HOW great a player was the late Caloy Loyzaga?
San Miguel coach Leo Austria is not old enough to see him play in the flesh or to be personally coached by him. But based on what people had been telling him, it’s a combination of how good his sons Chito and Joey Loyzaga were during their prime.
Certainly even more.
“Ang nakalaro at nakasabayan ko talaga si Chito and Joey,” said the 57-year-old veteran mentor. “At ang sinasabi nila combined skills nilang dalawa si Caloy.”
Chito, the elder of the two, carved out a reputation as a great defender during his playing years in the PBA, while Joey was the better offensive player between them.
“Just imagine kung pinagsama ‘yung skills nilang dalawa, yun daw si Caloy,” said Austria shortly after Game Five of the Smart Bro-PBA Philippine Cup finals between San Miguel and Alaska at the Araneta Coliseum.
But he could be more than just Chito and Joey together.
“Yun lang naman ang nababanggit ng mga nakakita kung paano siyang maglaro. Pero malamang he’s more than that, because he’s considered as the greatest ever Filipino basketball player,” said Austria of the man everybody has come to know as ‘The Big Difference.’
Loyzaga died on Wednesday morning at the age of 85, just hours after the country was drawn with France, New Zealand, Canada, Senegal and Turkey in the qualifying tournament for the Rio De Janeiro Olympics to be held in Manila later this year.
The elder Loyzaga was a two-time Olympian (1952 and 1956).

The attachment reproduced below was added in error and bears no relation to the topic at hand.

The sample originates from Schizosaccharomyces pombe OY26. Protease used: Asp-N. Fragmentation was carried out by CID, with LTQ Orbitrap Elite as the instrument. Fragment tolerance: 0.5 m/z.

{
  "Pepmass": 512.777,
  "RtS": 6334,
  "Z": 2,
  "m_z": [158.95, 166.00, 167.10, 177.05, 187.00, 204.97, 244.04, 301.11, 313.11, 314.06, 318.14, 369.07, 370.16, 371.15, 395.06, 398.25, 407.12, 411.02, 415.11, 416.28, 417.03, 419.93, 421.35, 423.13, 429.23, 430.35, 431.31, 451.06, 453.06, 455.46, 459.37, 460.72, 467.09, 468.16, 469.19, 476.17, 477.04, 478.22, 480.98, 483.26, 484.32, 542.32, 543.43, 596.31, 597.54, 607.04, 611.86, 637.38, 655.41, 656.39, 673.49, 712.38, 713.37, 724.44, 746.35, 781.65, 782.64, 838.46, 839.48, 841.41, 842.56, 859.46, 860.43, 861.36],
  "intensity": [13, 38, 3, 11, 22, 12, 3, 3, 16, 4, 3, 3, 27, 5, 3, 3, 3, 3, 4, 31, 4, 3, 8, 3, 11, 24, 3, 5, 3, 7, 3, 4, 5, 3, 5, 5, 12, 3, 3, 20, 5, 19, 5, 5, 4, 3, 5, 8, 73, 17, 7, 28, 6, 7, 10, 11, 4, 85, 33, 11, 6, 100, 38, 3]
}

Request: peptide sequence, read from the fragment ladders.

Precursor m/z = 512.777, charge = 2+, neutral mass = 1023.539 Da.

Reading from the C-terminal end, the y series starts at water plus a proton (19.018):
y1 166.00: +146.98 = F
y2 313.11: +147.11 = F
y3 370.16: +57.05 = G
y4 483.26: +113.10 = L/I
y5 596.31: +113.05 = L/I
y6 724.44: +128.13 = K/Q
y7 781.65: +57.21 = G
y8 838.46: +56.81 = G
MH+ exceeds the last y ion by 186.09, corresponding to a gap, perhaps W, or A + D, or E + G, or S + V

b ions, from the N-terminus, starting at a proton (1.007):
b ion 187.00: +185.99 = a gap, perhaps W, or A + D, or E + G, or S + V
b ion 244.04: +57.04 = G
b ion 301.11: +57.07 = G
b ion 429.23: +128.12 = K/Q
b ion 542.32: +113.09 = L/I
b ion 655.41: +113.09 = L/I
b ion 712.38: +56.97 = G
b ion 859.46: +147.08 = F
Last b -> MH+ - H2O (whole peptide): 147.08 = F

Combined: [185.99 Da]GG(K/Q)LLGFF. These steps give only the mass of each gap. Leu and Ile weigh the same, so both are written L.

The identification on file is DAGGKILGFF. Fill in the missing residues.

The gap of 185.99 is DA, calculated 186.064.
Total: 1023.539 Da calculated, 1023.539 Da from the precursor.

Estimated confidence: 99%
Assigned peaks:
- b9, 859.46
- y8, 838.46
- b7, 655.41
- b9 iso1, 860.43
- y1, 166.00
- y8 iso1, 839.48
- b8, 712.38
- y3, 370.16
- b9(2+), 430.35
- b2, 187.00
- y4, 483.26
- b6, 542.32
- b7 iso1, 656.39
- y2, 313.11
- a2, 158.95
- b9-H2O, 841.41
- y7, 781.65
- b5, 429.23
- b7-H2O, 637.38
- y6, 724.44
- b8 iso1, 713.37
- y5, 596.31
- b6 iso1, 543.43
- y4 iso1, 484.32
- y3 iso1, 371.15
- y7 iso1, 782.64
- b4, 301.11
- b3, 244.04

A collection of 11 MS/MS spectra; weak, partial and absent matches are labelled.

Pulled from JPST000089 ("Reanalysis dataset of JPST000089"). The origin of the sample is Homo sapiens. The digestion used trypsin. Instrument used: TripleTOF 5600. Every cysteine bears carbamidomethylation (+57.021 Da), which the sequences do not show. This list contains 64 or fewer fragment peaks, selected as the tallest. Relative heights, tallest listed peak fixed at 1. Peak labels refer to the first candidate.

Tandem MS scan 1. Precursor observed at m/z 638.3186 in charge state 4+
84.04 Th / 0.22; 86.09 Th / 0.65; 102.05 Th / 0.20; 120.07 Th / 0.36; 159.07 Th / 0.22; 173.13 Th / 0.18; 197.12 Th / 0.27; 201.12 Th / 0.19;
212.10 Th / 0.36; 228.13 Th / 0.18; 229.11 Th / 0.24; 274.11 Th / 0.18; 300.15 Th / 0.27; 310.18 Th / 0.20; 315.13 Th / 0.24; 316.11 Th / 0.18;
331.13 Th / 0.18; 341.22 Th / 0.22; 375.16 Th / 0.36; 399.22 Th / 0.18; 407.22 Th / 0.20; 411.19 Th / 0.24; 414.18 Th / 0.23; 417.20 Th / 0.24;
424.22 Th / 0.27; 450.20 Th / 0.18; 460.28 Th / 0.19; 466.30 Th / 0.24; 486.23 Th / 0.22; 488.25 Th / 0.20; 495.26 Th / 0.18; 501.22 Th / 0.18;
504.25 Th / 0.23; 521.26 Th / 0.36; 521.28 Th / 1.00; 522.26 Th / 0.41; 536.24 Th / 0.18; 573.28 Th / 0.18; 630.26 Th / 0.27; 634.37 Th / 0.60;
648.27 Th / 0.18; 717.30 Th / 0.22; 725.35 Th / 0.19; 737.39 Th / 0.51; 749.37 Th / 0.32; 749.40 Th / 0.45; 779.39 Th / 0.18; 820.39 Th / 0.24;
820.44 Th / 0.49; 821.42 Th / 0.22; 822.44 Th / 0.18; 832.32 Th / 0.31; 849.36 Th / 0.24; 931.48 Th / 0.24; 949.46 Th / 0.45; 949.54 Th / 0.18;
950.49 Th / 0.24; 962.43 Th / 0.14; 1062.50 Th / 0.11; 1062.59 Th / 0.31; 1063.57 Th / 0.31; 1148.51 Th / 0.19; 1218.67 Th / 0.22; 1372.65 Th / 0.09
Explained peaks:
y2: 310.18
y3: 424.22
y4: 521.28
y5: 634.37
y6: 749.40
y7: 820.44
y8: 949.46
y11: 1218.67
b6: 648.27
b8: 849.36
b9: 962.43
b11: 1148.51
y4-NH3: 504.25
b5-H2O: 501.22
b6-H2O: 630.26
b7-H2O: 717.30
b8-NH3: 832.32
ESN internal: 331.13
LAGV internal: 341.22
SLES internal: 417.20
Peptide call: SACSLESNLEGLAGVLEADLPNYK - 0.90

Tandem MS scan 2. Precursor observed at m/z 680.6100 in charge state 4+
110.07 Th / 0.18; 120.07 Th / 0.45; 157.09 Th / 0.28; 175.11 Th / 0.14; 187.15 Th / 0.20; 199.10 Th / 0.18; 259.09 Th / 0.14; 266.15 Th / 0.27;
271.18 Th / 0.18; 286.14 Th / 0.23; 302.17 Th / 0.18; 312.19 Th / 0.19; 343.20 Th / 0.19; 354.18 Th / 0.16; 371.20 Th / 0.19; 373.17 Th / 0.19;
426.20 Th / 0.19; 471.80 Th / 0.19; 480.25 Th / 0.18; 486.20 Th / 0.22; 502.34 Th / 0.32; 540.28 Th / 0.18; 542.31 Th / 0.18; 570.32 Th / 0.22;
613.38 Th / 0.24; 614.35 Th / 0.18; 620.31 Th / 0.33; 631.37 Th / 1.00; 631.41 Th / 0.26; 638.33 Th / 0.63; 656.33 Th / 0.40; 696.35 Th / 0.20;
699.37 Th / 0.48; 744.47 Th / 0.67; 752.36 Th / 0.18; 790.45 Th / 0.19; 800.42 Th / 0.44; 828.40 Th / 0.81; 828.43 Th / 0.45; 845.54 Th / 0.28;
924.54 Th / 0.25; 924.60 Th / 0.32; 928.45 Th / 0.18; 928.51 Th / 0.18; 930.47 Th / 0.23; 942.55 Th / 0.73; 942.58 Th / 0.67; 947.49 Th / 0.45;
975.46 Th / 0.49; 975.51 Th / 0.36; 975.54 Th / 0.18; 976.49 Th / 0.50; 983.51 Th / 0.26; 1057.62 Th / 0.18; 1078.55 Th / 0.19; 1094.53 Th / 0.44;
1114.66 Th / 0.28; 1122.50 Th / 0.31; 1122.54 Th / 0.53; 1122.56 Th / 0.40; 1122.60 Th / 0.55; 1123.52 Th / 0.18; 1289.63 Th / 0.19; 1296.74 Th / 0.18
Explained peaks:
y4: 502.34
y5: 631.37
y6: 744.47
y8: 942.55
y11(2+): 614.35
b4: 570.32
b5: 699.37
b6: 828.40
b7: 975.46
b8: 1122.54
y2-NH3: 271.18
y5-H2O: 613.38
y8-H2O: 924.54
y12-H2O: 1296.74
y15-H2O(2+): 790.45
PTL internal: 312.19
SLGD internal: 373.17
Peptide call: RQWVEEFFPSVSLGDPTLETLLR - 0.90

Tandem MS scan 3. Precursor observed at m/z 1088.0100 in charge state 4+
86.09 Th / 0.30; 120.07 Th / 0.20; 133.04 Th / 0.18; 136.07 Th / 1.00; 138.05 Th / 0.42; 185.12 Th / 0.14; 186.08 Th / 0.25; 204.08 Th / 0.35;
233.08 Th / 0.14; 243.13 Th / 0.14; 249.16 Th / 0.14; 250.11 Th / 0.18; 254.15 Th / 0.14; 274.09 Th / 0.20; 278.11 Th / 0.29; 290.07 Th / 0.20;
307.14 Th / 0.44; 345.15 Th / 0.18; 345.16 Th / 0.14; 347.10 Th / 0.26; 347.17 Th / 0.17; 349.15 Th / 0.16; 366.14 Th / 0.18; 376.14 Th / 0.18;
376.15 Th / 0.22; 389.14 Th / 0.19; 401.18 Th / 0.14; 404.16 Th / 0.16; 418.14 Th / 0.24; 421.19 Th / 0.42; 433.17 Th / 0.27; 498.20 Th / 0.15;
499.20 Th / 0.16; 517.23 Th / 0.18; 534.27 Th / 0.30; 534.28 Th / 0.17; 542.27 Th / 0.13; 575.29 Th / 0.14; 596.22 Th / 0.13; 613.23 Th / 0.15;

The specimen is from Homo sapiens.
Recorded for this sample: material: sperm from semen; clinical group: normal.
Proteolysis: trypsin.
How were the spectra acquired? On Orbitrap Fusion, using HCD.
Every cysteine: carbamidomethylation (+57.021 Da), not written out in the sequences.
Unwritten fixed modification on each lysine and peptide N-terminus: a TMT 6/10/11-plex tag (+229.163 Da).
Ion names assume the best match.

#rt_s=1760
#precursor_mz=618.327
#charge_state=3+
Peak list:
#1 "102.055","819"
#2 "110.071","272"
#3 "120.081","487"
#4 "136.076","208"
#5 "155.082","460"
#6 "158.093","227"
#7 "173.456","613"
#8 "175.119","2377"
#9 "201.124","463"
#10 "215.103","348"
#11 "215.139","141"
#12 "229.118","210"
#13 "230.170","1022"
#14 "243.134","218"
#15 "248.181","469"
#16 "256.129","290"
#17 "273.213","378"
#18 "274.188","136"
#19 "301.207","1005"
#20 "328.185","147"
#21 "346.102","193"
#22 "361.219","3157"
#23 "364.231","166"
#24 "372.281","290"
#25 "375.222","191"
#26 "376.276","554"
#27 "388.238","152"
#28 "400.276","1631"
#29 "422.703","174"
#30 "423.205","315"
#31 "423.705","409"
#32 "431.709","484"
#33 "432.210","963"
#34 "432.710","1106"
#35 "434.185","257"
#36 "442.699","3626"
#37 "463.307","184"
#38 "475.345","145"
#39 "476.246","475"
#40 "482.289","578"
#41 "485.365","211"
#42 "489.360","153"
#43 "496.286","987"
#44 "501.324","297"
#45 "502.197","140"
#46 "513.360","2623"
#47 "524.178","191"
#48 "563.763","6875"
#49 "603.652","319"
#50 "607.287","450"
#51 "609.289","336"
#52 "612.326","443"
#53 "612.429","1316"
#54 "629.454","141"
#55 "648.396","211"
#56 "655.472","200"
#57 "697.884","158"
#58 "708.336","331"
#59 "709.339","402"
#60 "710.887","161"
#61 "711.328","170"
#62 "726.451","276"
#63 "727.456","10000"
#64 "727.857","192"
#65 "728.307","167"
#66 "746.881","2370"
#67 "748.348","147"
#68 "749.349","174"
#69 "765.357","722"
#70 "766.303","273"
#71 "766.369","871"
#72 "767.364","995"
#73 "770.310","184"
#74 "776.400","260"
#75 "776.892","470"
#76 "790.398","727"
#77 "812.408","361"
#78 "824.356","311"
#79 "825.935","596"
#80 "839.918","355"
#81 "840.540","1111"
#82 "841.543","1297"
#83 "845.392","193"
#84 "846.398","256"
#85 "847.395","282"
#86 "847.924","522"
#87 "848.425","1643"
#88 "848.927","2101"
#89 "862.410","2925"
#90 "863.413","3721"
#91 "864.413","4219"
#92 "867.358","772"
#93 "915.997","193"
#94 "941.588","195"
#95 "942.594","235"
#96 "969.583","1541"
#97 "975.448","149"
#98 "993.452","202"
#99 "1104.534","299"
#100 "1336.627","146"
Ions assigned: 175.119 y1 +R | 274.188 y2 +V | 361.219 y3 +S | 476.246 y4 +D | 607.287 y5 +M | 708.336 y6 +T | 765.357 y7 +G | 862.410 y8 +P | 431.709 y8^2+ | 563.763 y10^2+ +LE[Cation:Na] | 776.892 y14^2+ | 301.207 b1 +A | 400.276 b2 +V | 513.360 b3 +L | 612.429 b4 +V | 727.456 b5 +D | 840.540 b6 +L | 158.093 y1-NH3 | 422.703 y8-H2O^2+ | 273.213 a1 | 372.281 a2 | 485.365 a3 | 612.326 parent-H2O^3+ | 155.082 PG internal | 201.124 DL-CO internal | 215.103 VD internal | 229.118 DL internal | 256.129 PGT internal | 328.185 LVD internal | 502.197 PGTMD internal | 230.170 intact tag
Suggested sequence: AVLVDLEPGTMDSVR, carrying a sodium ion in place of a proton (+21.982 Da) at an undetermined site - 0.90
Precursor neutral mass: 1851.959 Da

But his greatest moment came during the 1954 World Basketball Championships (now Fiba World Cup) in Rio de Janeiro, when he steered the national team to a bronze medal finish, which until now, is the highest ever achieved by the Philippines and any Asian country for that matter. Loyzaga was named part of the Mythical team after finishing as the meet’s No. 3 scorer.
The barrel-chested big man out of San Beda was also part of the Philippine team that won the Asian Games gold four times (1951, 1954, 1958, and 1962) and the FIBA Asia Championship twice (1960 and 1963).
Upon retiring as a player in 1964, Loyzaga branched out into coaching and was the man at the helm of the Philippine team’s so-called ‘Dirty Dozen’ which regained the ABC crown (now FIBA Asia) in 1967 against South Korea.
His last years as coach were spent calling the shots for Tanduay and U-Tex in the pro league.
Loyzaga’s remains lie in state at the Arlington Memorial Chapel Hall A at Araneta Ave. Daily mass is scheduled every 7 p.m., while public viewing is held from 7 a.m. to 4 p.m.
Schedule of interment will be announced later, according to his son Chito.